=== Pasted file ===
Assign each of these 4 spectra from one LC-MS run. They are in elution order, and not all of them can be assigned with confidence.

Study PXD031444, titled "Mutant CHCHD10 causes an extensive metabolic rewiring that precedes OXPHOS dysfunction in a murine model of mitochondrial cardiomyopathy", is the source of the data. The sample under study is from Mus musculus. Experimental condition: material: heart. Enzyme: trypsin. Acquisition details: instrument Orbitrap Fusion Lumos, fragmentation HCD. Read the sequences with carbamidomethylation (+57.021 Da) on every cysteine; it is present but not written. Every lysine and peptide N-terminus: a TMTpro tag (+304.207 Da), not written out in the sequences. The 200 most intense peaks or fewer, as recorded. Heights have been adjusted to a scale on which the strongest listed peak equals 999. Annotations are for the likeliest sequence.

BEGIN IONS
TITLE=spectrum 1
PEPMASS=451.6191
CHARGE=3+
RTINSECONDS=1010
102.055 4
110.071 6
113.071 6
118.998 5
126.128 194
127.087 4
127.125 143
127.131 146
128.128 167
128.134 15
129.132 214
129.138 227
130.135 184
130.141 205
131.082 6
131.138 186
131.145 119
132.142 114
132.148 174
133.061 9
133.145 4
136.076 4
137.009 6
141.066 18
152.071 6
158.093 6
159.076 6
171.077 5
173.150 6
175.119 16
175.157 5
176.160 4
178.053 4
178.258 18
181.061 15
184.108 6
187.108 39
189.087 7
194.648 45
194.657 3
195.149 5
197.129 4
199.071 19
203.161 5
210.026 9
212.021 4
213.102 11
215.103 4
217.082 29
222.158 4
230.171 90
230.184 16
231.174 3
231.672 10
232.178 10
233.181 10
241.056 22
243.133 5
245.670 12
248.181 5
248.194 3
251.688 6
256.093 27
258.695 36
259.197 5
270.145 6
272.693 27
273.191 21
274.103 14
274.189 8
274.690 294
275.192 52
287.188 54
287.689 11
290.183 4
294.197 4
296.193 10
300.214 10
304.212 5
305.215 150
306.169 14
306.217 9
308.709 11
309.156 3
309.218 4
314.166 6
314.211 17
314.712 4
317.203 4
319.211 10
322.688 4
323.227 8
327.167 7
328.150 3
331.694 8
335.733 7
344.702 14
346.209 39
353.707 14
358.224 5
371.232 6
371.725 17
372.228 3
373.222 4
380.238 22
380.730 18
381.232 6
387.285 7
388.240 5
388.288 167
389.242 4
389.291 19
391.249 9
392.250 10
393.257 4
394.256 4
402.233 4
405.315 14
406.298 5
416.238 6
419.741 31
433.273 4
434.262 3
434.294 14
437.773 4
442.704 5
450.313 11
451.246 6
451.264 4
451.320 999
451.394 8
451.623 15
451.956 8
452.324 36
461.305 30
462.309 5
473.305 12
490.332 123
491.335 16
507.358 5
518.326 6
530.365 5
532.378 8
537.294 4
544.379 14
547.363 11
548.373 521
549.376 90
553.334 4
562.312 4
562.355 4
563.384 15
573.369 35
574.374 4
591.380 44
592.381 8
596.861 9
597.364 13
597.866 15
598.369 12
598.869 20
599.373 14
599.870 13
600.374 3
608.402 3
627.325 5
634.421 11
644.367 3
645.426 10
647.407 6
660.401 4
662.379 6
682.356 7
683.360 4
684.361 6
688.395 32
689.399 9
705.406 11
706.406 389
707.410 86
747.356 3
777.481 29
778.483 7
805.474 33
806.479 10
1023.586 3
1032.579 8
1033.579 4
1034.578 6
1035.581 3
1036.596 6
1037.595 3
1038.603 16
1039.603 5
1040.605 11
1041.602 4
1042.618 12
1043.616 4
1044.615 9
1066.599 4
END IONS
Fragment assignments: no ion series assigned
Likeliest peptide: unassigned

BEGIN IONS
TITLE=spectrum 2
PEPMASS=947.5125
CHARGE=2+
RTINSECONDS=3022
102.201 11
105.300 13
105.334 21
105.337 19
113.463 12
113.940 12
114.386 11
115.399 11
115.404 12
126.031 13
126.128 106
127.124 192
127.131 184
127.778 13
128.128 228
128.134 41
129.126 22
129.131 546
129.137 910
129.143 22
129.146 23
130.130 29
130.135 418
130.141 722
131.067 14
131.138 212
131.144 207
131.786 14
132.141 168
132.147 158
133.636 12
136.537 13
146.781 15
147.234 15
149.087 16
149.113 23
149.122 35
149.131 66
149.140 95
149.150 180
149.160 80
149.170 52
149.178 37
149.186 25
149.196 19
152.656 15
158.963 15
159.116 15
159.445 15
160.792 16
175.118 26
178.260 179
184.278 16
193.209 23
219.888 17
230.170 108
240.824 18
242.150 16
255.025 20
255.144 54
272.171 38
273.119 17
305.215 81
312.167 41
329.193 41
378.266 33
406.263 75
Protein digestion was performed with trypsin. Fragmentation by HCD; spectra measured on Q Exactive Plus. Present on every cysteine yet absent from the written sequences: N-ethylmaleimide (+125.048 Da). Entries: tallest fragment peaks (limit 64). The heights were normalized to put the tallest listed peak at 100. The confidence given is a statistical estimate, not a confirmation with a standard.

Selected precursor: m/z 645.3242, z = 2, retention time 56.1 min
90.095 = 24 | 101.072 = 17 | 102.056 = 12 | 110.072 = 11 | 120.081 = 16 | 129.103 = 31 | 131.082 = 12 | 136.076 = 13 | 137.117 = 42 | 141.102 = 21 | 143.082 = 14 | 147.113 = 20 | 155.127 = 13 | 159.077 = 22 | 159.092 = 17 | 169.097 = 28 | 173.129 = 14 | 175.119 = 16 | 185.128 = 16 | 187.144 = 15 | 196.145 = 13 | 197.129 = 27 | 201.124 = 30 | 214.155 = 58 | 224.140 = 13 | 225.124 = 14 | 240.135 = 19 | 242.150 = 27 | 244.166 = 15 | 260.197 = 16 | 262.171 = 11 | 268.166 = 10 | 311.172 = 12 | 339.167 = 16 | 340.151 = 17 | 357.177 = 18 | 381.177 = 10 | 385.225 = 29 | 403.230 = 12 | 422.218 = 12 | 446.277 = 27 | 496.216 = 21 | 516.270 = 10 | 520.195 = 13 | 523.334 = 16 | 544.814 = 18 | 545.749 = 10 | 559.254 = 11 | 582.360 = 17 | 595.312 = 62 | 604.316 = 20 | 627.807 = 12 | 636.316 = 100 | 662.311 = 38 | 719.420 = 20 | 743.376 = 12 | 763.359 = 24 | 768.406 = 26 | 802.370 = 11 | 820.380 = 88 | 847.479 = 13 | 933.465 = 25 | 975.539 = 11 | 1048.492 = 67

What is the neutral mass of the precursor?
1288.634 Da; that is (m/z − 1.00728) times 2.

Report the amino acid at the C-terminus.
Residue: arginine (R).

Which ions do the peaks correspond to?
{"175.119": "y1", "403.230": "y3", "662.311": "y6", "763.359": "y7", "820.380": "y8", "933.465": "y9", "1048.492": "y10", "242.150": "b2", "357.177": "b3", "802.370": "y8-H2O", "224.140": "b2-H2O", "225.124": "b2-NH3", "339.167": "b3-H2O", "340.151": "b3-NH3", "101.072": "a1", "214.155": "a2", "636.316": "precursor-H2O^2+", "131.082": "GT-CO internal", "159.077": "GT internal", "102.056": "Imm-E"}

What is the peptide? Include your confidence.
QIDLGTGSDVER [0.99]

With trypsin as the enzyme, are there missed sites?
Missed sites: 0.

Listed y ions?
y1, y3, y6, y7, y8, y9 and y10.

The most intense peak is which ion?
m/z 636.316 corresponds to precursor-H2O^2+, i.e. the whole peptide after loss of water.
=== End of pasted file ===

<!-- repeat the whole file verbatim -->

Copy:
Assign each of these 4 spectra from one LC-MS run. They are in elution order, and not all of them can be assigned with confidence.

Study PXD031444, titled "Mutant CHCHD10 causes an extensive metabolic rewiring that precedes OXPHOS dysfunction in a murine model of mitochondrial cardiomyopathy", is the source of the data. The sample under study is from Mus musculus. Experimental condition: material: heart. Enzyme: trypsin. Acquisition details: instrument Orbitrap Fusion Lumos, fragmentation HCD. Read the sequences with carbamidomethylation (+57.021 Da) on every cysteine; it is present but not written. Every lysine and peptide N-terminus: a TMTpro tag (+304.207 Da), not written out in the sequences. The 200 most intense peaks or fewer, as recorded. Heights have been adjusted to a scale on which the strongest listed peak equals 999. Annotations are for the likeliest sequence.

BEGIN IONS
TITLE=spectrum 1
PEPMASS=451.6191
CHARGE=3+
RTINSECONDS=1010
102.055 4
110.071 6
113.071 6
118.998 5
126.128 194
127.087 4
127.125 143
127.131 146
128.128 167
128.134 15
129.132 214
129.138 227
130.135 184
130.141 205
131.082 6
131.138 186
131.145 119
132.142 114
132.148 174
133.061 9
133.145 4
136.076 4
137.009 6
141.066 18
152.071 6
158.093 6
159.076 6
171.077 5
173.150 6
175.119 16
175.157 5
176.160 4
178.053 4
178.258 18
181.061 15
184.108 6
187.108 39
189.087 7
194.648 45
194.657 3
195.149 5
197.129 4
199.071 19
203.161 5
210.026 9
212.021 4
213.102 11
215.103 4
217.082 29
222.158 4
230.171 90
230.184 16
231.174 3
231.672 10
232.178 10
233.181 10
241.056 22
243.133 5
245.670 12
248.181 5
248.194 3
251.688 6
256.093 27
258.695 36
259.197 5
270.145 6
272.693 27
273.191 21
274.103 14
274.189 8
274.690 294
275.192 52
287.188 54
287.689 11
290.183 4
294.197 4
296.193 10
300.214 10
304.212 5
305.215 150
306.169 14
306.217 9
308.709 11
309.156 3
309.218 4
314.166 6
314.211 17
314.712 4
317.203 4
319.211 10
322.688 4
323.227 8
327.167 7
328.150 3
331.694 8
335.733 7
344.702 14
346.209 39
353.707 14
358.224 5
371.232 6
371.725 17
372.228 3
373.222 4
380.238 22
380.730 18
381.232 6
387.285 7
388.240 5
388.288 167
389.242 4
389.291 19
391.249 9
392.250 10
393.257 4
394.256 4
402.233 4
405.315 14
406.298 5
416.238 6
419.741 31
433.273 4
434.262 3
434.294 14
437.773 4
442.704 5
450.313 11
451.246 6
451.264 4
451.320 999
451.394 8
451.623 15
451.956 8
452.324 36
461.305 30
462.309 5
473.305 12
490.332 123
491.335 16
507.358 5
518.326 6
530.365 5
532.378 8
537.294 4
544.379 14
547.363 11
548.373 521
549.376 90
553.334 4
562.312 4
562.355 4
563.384 15
573.369 35
574.374 4
591.380 44
592.381 8
596.861 9
597.364 13
597.866 15
598.369 12
598.869 20
599.373 14
599.870 13
600.374 3
608.402 3
627.325 5
634.421 11
644.367 3
645.426 10
647.407 6
660.401 4
662.379 6
682.356 7
683.360 4
684.361 6
688.395 32
689.399 9
705.406 11
706.406 389
707.410 86
747.356 3
777.481 29
778.483 7
805.474 33
806.479 10
1023.586 3
1032.579 8
1033.579 4
1034.578 6
1035.581 3
1036.596 6
1037.595 3
1038.603 16
1039.603 5
1040.605 11
1041.602 4
1042.618 12
1043.616 4
1044.615 9
1066.599 4
END IONS
Fragment assignments: no ion series assigned
Likeliest peptide: unassigned

BEGIN IONS
TITLE=spectrum 2
PEPMASS=947.5125
CHARGE=2+
RTINSECONDS=3022
102.201 11
105.300 13
105.334 21
105.337 19
113.463 12
113.940 12
114.386 11
115.399 11
115.404 12
126.031 13
126.128 106
127.124 192
127.131 184
127.778 13
128.128 228
128.134 41
129.126 22
129.131 546
129.137 910
129.143 22
129.146 23
130.130 29
130.135 418
130.141 722
131.067 14
131.138 212
131.144 207
131.786 14
132.141 168
132.147 158
133.636 12
136.537 13
146.781 15
147.234 15
149.087 16
149.113 23
149.122 35
149.131 66
149.140 95
149.150 180
149.160 80
149.170 52
149.178 37
149.186 25
149.196 19
152.656 15
158.963 15
159.116 15
159.445 15
160.792 16
175.118 26
178.260 179
184.278 16
193.209 23
219.888 17
230.170 108
240.824 18
242.150 16
255.025 20
255.144 54
272.171 38
273.119 17
305.215 81
312.167 41
329.193 41
378.266 33
406.263 75
Protein digestion was performed with trypsin. Fragmentation by HCD; spectra measured on Q Exactive Plus. Present on every cysteine yet absent from the written sequences: N-ethylmaleimide (+125.048 Da). Entries: tallest fragment peaks (limit 64). The heights were normalized to put the tallest listed peak at 100. The confidence given is a statistical estimate, not a confirmation with a standard.

Selected precursor: m/z 645.3242, z = 2, retention time 56.1 min
90.095 = 24 | 101.072 = 17 | 102.056 = 12 | 110.072 = 11 | 120.081 = 16 | 129.103 = 31 | 131.082 = 12 | 136.076 = 13 | 137.117 = 42 | 141.102 = 21 | 143.082 = 14 | 147.113 = 20 | 155.127 = 13 | 159.077 = 22 | 159.092 = 17 | 169.097 = 28 | 173.129 = 14 | 175.119 = 16 | 185.128 = 16 | 187.144 = 15 | 196.145 = 13 | 197.129 = 27 | 201.124 = 30 | 214.155 = 58 | 224.140 = 13 | 225.124 = 14 | 240.135 = 19 | 242.150 = 27 | 244.166 = 15 | 260.197 = 16 | 262.171 = 11 | 268.166 = 10 | 311.172 = 12 | 339.167 = 16 | 340.151 = 17 | 357.177 = 18 | 381.177 = 10 | 385.225 = 29 | 403.230 = 12 | 422.218 = 12 | 446.277 = 27 | 496.216 = 21 | 516.270 = 10 | 520.195 = 13 | 523.334 = 16 | 544.814 = 18 | 545.749 = 10 | 559.254 = 11 | 582.360 = 17 | 595.312 = 62 | 604.316 = 20 | 627.807 = 12 | 636.316 = 100 | 662.311 = 38 | 719.420 = 20 | 743.376 = 12 | 763.359 = 24 | 768.406 = 26 | 802.370 = 11 | 820.380 = 88 | 847.479 = 13 | 933.465 = 25 | 975.539 = 11 | 1048.492 = 67

What is the neutral mass of the precursor?
1288.634 Da; that is (m/z − 1.00728) times 2.

Report the amino acid at the C-terminus.
Residue: arginine (R).

Which ions do the peaks correspond to?
{"175.119": "y1", "403.230": "y3", "662.311": "y6", "763.359": "y7", "820.380": "y8", "933.465": "y9", "1048.492": "y10", "242.150": "b2", "357.177": "b3", "802.370": "y8-H2O", "224.140": "b2-H2O", "225.124": "b2-NH3", "339.167": "b3-H2O", "340.151": "b3-NH3", "101.072": "a1", "214.155": "a2", "636.316": "precursor-H2O^2+", "131.082": "GT-CO internal", "159.077": "GT internal", "102.056": "Imm-E"}

What is the peptide? Include your confidence.
QIDLGTGSDVER [0.99]

With trypsin as the enzyme, are there missed sites?
Missed sites: 0.

Listed y ions?
y1, y3, y6, y7, y8, y9 and y10.

The most intense peak is which ion?
m/z 636.316 corresponds to precursor-H2O^2+, i.e. the whole peptide after loss of water.